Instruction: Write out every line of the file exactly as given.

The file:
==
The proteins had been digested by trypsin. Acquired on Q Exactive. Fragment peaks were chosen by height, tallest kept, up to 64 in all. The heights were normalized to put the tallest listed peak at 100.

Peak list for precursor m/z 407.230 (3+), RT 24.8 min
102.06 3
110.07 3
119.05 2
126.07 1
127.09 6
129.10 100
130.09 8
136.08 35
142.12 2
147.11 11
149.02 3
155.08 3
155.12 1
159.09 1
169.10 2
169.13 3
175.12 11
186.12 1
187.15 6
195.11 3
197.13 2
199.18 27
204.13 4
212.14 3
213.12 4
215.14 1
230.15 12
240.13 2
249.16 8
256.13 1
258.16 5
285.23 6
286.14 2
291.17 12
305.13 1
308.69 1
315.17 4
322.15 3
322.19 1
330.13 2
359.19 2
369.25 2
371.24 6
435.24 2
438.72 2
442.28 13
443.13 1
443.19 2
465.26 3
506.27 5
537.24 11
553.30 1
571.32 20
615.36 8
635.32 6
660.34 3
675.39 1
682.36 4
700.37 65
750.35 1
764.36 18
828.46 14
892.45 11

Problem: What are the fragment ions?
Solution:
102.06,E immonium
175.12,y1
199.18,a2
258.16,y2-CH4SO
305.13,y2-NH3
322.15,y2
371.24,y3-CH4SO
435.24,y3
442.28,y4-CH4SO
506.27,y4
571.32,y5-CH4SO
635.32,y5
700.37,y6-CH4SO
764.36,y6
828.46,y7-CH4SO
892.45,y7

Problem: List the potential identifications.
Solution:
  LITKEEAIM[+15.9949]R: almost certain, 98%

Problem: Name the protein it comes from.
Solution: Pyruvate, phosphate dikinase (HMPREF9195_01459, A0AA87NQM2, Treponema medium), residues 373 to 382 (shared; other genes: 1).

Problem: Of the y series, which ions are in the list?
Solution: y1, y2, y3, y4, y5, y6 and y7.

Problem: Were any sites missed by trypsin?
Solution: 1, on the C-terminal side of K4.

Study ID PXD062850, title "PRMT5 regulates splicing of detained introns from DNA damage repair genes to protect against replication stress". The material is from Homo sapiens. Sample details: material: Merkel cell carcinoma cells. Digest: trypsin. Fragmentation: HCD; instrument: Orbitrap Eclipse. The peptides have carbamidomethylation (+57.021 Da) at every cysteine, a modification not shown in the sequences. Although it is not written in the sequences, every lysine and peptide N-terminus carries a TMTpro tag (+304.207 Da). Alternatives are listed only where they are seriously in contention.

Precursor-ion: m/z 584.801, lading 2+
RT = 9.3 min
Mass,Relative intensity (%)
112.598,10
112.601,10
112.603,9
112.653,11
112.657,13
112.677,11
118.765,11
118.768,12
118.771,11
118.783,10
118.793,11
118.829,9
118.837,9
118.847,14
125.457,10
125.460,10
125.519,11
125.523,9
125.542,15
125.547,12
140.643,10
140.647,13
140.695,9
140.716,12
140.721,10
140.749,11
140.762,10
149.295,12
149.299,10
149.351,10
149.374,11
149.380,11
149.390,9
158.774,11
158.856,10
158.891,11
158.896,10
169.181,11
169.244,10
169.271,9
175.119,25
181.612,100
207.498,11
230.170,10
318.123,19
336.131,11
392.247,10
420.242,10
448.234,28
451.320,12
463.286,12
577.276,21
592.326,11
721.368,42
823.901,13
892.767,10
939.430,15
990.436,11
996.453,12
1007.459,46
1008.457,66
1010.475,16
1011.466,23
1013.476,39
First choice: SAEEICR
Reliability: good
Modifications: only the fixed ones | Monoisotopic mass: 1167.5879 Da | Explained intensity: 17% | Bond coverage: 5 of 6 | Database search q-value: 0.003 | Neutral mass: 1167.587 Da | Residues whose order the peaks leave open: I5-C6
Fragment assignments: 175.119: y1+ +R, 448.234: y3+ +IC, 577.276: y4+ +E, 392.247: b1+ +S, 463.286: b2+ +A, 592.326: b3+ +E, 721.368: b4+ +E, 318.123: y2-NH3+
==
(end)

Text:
The proteins had been digested by trypsin. Acquired on Q Exactive. Fragment peaks were chosen by height, tallest kept, up to 64 in all. The heights were normalized to put the tallest listed peak at 100.

Peak list for precursor m/z 407.230 (3+), RT 24.8 min
102.06 3
110.07 3
119.05 2
126.07 1
127.09 6
129.10 100
130.09 8
136.08 35
142.12 2
147.11 11
149.02 3
155.08 3
155.12 1
159.09 1
169.10 2
169.13 3
175.12 11
186.12 1
187.15 6
195.11 3
197.13 2
199.18 27
204.13 4
212.14 3
213.12 4
215.14 1
230.15 12
240.13 2
249.16 8
256.13 1
258.16 5
285.23 6
286.14 2
291.17 12
305.13 1
308.69 1
315.17 4
322.15 3
322.19 1
330.13 2
359.19 2
369.25 2
371.24 6
435.24 2
438.72 2
442.28 13
443.13 1
443.19 2
465.26 3
506.27 5
537.24 11
553.30 1
571.32 20
615.36 8
635.32 6
660.34 3
675.39 1
682.36 4
700.37 65
750.35 1
764.36 18
828.46 14
892.45 11

Problem: What are the fragment ions?
Solution:
102.06,E immonium
175.12,y1
199.18,a2
258.16,y2-CH4SO
305.13,y2-NH3
322.15,y2
371.24,y3-CH4SO
435.24,y3
442.28,y4-CH4SO
506.27,y4
571.32,y5-CH4SO
635.32,y5
700.37,y6-CH4SO
764.36,y6
828.46,y7-CH4SO
892.45,y7

Problem: List the potential identifications.
Solution:
  LITKEEAIM[+15.9949]R: almost certain, 98%

Problem: Name the protein it comes from.
Solution: Pyruvate, phosphate dikinase (HMPREF9195_01459, A0AA87NQM2, Treponema medium), residues 373 to 382 (shared; other genes: 1).

Problem: Of the y series, which ions are in the list?
Solution: y1, y2, y3, y4, y5, y6 and y7.

Problem: Were any sites missed by trypsin?
Solution: 1, on the C-terminal side of K4.

Study ID PXD062850, title "PRMT5 regulates splicing of detained introns from DNA damage repair genes to protect against replication stress". The material is from Homo sapiens. Sample details: material: Merkel cell carcinoma cells. Digest: trypsin. Fragmentation: HCD; instrument: Orbitrap Eclipse. The peptides have carbamidomethylation (+57.021 Da) at every cysteine, a modification not shown in the sequences. Although it is not written in the sequences, every lysine and peptide N-terminus carries a TMTpro tag (+304.207 Da). Alternatives are listed only where they are seriously in contention.

Precursor-ion: m/z 584.801, lading 2+
RT = 9.3 min
Mass,Relative intensity (%)
112.598,10
112.601,10
112.603,9
112.653,11
112.657,13
112.677,11
118.765,11
118.768,12
118.771,11
118.783,10
118.793,11
118.829,9
118.837,9
118.847,14
125.457,10
125.460,10
125.519,11
125.523,9
125.542,15
125.547,12
140.643,10
140.647,13
140.695,9
140.716,12
140.721,10
140.749,11
140.762,10
149.295,12
149.299,10
149.351,10
149.374,11
149.380,11
149.390,9
158.774,11
158.856,10
158.891,11
158.896,10
169.181,11
169.244,10
169.271,9
175.119,25
181.612,100
207.498,11
230.170,10
318.123,19
336.131,11
392.247,10
420.242,10
448.234,28
451.320,12
463.286,12
577.276,21
592.326,11
721.368,42
823.901,13
892.767,10
939.430,15
990.436,11
996.453,12
1007.459,46
1008.457,66
1010.475,16
1011.466,23
1013.476,39
First choice: SAEEICR
Reliability: good
Modifications: only the fixed ones | Monoisotopic mass: 1167.5879 Da | Explained intensity: 17% | Bond coverage: 5 of 6 | Database search q-value: 0.003 | Neutral mass: 1167.587 Da | Residues whose order the peaks leave open: I5-C6
Fragment assignments: 175.119: y1+ +R, 448.234: y3+ +IC, 577.276: y4+ +E, 392.247: b1+ +S, 463.286: b2+ +A, 592.326: b3+ +E, 721.368: b4+ +E, 318.123: y2-NH3+